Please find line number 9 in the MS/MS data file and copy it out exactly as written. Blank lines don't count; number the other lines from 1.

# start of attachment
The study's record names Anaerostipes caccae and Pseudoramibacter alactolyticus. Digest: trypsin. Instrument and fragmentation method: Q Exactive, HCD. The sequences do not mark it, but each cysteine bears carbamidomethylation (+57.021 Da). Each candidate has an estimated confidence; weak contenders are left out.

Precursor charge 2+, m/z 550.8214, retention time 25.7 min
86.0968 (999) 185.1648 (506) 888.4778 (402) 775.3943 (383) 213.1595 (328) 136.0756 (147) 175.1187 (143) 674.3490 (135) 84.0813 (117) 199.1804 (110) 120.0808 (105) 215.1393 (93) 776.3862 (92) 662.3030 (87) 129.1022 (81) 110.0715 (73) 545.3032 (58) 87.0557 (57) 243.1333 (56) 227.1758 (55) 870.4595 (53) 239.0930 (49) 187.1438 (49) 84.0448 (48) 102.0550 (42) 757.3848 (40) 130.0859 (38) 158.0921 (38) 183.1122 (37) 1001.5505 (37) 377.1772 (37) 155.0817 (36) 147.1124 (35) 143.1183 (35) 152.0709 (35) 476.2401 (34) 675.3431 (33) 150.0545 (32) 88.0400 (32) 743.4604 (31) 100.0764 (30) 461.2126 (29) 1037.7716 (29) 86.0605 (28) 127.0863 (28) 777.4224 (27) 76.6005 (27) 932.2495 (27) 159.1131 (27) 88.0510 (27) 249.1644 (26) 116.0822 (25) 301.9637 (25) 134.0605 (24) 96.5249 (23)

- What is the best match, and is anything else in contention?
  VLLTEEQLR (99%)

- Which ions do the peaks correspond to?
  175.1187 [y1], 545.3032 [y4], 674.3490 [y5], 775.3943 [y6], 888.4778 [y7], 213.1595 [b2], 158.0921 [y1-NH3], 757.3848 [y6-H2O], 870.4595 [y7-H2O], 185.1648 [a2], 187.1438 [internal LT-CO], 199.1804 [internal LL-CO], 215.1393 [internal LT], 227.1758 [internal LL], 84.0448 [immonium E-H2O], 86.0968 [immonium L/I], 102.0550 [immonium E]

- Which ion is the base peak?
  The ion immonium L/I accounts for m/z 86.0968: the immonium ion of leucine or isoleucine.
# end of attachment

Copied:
  The ion immonium L/I accounts for m/z 86.0968: the immonium ion of leucine or isoleucine.